Benedict Coleridge recently worked as a policy researcher for Jesuit Refugee Service Europe. He will soon begin graduate study at the University of Oxford.
I recently returned from Brussels, where I researched and wrote a report on the Balkans as a transit route for forced migrants attempting to reach EU borders. I conducted field research in the Former Yugoslav Republic of Macedonia and in Croatia.
It was interesting to observe developments in Australian border control policy from afar. Observers in Brussels were incredulous when Australia excised its mainland from its migration zone: 'Can that even be done?', I was asked.
Now that I've returned it's intriguing to observe the way commentators and politicians are situating the Australian policy debate vis-a-vis the international context. Many have explored the differences between Australian and European border control regimes and some have looked to Europe for policy models for a new Australian approach to border control. For example, Maria O'Sullivan of Monash University argued that in designing a regional solution to irregular migration flows, Australia should look to the EU's Dublin Convention for inspiration.
The Dublin Convention is a legal mechanism through which EU member states can return irregular migrants and asylum seekers to the countries at which they first entered EU territory. The EU also has a set of re-admission agreements with neighbouring non-EU countries that allow it to return their nationals (and third-party nationals) who have crossed EU borders without proper documentation.
Australia too could initiate a regional system in the mould of the Dublin Convention. It could have readmission agreements with neighbouring countries of transit like Indonesia and Malaysia that would allow Australia to return irregular migrants to those countries when apprehended. Australia, like the EU, would need to provide technical and material assistance to the countries included in these arrangements.
The problem is that in practice, the EU's Dublin Convention is a dysfunctional system that often fails to ensure proper protection for asylum seekers and refugees, and leaves forced migrants stranded in difficult, poor and often dangerous environments with little hope of having their asylum claims processed properly.
I interviewed asylum seekers in the Former Yugoslav Republic of Macedonia, a country that has a re-admission agreement with the EU. Asylum seekers in Macedonia live in appalling conditions while waiting for their claims to be processed. They suffer a poor diet, lack of proper medical care and filthy surroundings. Moreover, no protection status has been granted to any asylum seekers in the past two years, so for many the only option is to abscond prior to their application process being resolved.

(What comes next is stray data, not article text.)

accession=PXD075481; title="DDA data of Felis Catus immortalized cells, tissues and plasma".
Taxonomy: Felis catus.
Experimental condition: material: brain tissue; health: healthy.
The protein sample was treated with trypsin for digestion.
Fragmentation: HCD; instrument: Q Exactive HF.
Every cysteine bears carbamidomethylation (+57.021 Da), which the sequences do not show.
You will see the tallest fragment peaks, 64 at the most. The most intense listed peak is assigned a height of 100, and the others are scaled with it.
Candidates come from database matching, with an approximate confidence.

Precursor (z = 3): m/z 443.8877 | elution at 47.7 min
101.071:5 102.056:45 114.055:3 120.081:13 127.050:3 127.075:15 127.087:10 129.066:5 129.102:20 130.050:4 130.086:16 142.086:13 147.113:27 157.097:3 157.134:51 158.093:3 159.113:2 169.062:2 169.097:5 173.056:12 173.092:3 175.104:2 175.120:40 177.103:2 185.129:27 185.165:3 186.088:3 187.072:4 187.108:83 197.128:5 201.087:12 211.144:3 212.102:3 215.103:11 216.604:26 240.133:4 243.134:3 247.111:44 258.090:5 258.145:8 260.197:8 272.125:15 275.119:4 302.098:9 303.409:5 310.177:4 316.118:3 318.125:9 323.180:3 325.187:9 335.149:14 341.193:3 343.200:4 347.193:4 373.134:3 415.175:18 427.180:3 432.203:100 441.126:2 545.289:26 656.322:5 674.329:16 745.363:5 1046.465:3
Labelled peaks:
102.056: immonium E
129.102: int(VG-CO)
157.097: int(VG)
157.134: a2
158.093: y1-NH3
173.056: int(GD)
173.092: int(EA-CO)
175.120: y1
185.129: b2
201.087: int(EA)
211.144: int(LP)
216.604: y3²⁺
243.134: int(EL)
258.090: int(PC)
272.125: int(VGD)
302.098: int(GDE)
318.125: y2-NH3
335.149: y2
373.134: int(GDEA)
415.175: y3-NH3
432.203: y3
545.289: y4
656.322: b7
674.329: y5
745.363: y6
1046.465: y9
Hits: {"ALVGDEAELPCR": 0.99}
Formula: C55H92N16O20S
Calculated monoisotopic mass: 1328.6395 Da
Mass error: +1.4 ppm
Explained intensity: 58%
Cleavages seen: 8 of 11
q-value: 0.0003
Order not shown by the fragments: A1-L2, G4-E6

Maria O'Sullivan emphasised that the EU has a level of uniformity of human rights standards derived from binding treaties (a legal framework absent in Australia's region). And indeed these standards have been enforced in the case of Greece, a country to which no transfers of asylum seekers may now be made by other EU member states due to the general collapse of Greece's asylum system.
But even where there are common standards enshrined in law, these don't always translate into common practice. Croatia's asylum system functions very differently from Germany's or Denmark's. I conducted field research in Croatia, which included visits to Croatian reception centres. Asylum seekers in Croatia live in temporary accommodation and receive inadequate legal advice and psychological support services. Croatian reception centres lack proper security measures and in recent months have experienced frequent outbreaks of violence. Croatian authorities are trying to remedy these problems, but the point remains that, despite its shared legal framework, European countries do not offer equal standards of protection to asylum seekers.
Maria O'Sullivan also makes the argument that the PNG arrangement 'involves transferring vulnerable asylum seekers to a poor nation when there are no common regional standards in place to ensure those people – human beings with rights – are protected.'
But the same thing can occur under the Dublin Convention. The EU relies on countries on its periphery to share the burden of mixed migration flows. It has re-admission agreements with Algeria and Morocco (countries with very poor human rights standards) and as already mentioned, with Macedonia.
And although transfers of third-country nationals from the EU to these peripheral countries are rare, when they do occur it is disastrous for the migrant involved. Migrants end up being stuck in appalling conditions, unable to return to an EU country with any prospect of success in achieving legal status there and certainly unable to return to their country of origin. They are stuck in limbo in a difficult and alien place.
Even within the EU 28 there is a lack of equal burden sharing. It's a well aired grievance that countries like Germany, Netherlands and Switzerland transfer many more asylum seekers than they receive and countries like Greece, Italy and Poland receive many more than they transfer.
None of this is to say that countries can manage forced migration flows without regional co-operation — they can't. But as we think through how a regional agreement might work, the weaknesses of the European model should prompt caution.